There was a big drop in the number of safety recalls for motorcycles in 2019.
In fact, with 27 motorcycle recalls, it was the lowest number in seven years.
That compares with last year’s 37 motorcycle recalls, the second highest number of recalls in the previous 10 years: 28 in 2017, 39 in 2016, 30 in 2015, 28 in 2014, 20 in 2013, 24 in 2012, 16 in 2011, 14 in 2010 and 23 in 2009.
That drop in recalls is good news and shows that manufacturers must be taking a bit more care to test their product before rushing a new model to market. Mind you, it’s still 27 too many. In fact, even one may be too many if it affects your bike.
However, there were also four recalls for motorcycle-related products and accessories: Harley saddlebags, a Honda Monkey bike rack, an O’Neal helmet and Avon Cobra tyres. That’s unusual, as there is usually only about one motorcycle-related product a year except 2013 which had eight.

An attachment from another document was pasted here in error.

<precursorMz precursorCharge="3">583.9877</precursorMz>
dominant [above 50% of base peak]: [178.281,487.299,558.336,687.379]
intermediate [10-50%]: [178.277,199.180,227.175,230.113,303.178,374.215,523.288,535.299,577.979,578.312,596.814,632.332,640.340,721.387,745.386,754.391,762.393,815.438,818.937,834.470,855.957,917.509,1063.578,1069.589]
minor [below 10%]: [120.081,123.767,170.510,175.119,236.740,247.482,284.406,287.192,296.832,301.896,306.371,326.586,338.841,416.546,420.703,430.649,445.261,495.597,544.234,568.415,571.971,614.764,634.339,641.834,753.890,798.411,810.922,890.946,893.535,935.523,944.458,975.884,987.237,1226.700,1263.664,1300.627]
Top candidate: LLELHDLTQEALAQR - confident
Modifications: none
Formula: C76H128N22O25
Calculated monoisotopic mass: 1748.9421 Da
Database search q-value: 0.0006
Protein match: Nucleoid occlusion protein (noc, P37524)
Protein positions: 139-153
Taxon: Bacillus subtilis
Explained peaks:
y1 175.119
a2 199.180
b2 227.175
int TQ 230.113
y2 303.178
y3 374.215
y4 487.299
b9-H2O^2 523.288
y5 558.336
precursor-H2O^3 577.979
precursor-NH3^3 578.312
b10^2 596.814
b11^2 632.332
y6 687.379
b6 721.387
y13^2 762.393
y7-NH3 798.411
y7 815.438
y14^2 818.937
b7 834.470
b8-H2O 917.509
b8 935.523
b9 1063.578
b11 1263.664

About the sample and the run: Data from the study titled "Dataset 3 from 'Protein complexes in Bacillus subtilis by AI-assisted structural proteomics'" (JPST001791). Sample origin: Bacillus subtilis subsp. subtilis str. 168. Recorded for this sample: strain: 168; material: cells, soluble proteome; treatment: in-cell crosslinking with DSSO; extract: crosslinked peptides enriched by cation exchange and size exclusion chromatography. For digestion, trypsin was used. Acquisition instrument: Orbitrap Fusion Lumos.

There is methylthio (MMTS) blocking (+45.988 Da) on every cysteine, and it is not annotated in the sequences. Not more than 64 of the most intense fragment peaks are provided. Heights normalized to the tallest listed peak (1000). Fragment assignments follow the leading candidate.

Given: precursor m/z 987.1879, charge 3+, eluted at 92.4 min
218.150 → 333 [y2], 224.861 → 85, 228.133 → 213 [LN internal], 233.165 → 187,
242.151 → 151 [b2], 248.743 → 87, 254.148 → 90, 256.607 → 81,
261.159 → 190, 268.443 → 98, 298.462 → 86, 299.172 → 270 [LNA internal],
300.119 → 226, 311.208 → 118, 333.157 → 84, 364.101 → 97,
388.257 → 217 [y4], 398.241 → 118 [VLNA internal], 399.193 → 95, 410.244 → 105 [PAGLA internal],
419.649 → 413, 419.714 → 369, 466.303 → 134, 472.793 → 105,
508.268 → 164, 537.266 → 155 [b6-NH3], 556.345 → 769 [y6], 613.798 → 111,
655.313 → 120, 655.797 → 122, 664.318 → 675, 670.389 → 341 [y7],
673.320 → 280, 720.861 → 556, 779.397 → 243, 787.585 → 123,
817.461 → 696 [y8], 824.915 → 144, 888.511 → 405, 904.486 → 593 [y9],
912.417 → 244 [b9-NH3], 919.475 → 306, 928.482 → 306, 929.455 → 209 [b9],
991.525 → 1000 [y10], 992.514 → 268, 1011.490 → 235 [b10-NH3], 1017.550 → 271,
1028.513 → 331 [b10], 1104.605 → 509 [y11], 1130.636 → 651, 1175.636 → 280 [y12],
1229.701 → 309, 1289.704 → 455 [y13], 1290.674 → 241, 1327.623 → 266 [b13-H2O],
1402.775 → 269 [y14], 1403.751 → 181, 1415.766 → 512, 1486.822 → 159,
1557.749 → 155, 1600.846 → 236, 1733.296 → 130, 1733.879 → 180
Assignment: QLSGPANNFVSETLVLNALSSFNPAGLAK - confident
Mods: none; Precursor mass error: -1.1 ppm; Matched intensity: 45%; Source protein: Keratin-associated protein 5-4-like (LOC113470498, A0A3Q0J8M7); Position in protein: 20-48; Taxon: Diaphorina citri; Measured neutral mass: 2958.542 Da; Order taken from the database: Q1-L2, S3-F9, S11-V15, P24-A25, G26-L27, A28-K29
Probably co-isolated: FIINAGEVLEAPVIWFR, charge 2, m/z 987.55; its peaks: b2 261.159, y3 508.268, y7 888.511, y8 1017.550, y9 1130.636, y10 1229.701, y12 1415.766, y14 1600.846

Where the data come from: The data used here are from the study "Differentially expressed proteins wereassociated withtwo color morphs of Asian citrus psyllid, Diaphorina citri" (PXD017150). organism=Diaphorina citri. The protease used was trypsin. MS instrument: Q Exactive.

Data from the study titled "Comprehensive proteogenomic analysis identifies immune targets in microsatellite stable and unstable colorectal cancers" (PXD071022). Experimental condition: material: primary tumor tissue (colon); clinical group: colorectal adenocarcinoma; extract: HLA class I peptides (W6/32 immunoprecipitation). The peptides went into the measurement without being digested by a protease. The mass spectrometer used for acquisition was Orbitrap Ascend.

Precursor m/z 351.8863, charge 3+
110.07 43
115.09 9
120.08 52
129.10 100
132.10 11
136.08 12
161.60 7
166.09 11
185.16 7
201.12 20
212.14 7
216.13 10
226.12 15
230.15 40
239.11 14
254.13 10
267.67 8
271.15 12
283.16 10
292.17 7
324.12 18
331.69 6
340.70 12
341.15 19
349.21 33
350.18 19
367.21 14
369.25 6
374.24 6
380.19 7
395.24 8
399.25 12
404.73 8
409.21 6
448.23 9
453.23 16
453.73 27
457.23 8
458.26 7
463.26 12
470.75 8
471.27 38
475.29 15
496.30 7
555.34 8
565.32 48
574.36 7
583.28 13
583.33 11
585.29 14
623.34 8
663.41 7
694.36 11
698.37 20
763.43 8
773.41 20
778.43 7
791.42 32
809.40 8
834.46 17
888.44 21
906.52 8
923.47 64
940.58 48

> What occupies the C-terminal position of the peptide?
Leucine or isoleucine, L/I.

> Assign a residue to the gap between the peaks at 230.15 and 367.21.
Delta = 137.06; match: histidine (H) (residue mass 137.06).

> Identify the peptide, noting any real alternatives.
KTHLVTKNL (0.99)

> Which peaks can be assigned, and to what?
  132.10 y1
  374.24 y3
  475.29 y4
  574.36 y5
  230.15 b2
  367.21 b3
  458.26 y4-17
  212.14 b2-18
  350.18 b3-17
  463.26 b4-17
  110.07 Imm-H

The most motorcycle recalls this year was six for Yamaha; followed by four for BMW, Ducati and Triumph; Suzuki and Triumph on three; two for Harley, Honda and Indian; and one each for Kawasaki, Piaggio and KTM.
That compares with the previous year where Ducati had 6; Indian, Kawasaki, Suzuki, Yamaha, KTM and Triumph 3; BMW, Harley, Husqvarna and Moto Guzzi 2, Aprilia and MV Augusta one each. There were no other product recalls. Here is the guide of truck bed bike rack that you can check now.
Most recalls are issued voluntarily and posted online by the Australian Competition and Consumer Commission.
Even though manufacturers and importers usually contact owners when a recall is issued, the bike may have been sold privately to a rider unknown to the company.
If you believe there is an endemic problem with your bike that should be recalled, contact the ACCC on 1300 302 502.
To check whether your motorcycle has been recalled, click on these sites: